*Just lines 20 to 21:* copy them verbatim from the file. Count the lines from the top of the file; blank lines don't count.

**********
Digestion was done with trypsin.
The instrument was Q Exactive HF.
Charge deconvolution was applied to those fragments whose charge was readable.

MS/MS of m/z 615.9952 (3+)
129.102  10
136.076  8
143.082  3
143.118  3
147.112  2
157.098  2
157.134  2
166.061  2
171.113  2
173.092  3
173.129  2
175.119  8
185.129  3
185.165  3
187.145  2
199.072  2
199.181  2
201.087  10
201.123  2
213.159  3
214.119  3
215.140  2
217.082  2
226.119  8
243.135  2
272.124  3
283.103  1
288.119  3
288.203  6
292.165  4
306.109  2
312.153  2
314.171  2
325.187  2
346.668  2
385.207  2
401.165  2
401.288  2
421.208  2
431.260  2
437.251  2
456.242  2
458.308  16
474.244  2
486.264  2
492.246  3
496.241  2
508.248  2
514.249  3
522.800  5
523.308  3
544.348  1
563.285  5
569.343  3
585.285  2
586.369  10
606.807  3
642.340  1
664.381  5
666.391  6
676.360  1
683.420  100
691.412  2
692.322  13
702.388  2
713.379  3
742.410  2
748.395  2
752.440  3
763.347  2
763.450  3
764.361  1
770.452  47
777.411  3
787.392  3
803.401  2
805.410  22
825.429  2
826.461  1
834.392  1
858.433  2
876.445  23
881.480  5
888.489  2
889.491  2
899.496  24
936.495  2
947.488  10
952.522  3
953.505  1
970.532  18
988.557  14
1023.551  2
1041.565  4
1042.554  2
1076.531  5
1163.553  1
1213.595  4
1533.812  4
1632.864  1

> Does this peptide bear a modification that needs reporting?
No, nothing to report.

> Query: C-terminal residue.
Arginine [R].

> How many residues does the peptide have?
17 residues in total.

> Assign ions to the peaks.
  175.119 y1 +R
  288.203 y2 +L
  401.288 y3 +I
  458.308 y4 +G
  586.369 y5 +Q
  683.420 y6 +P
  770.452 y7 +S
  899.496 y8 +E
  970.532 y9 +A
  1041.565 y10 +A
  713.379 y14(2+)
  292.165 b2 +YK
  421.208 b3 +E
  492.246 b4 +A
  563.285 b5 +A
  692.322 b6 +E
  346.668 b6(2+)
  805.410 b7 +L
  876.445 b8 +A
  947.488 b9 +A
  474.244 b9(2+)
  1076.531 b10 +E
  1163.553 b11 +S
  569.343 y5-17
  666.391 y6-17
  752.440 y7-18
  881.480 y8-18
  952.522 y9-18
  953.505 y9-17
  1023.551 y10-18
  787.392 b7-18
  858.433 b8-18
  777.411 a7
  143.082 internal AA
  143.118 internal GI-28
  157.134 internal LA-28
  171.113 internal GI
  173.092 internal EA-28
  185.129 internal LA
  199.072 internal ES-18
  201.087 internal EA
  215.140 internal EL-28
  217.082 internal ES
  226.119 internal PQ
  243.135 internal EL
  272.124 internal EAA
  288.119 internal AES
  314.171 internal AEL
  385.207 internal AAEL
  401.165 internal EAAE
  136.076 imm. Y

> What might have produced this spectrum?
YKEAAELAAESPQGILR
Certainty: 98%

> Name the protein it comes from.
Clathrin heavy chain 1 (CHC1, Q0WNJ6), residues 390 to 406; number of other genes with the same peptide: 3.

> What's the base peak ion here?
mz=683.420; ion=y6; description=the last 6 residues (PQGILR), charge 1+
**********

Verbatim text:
199.072  2
199.181  2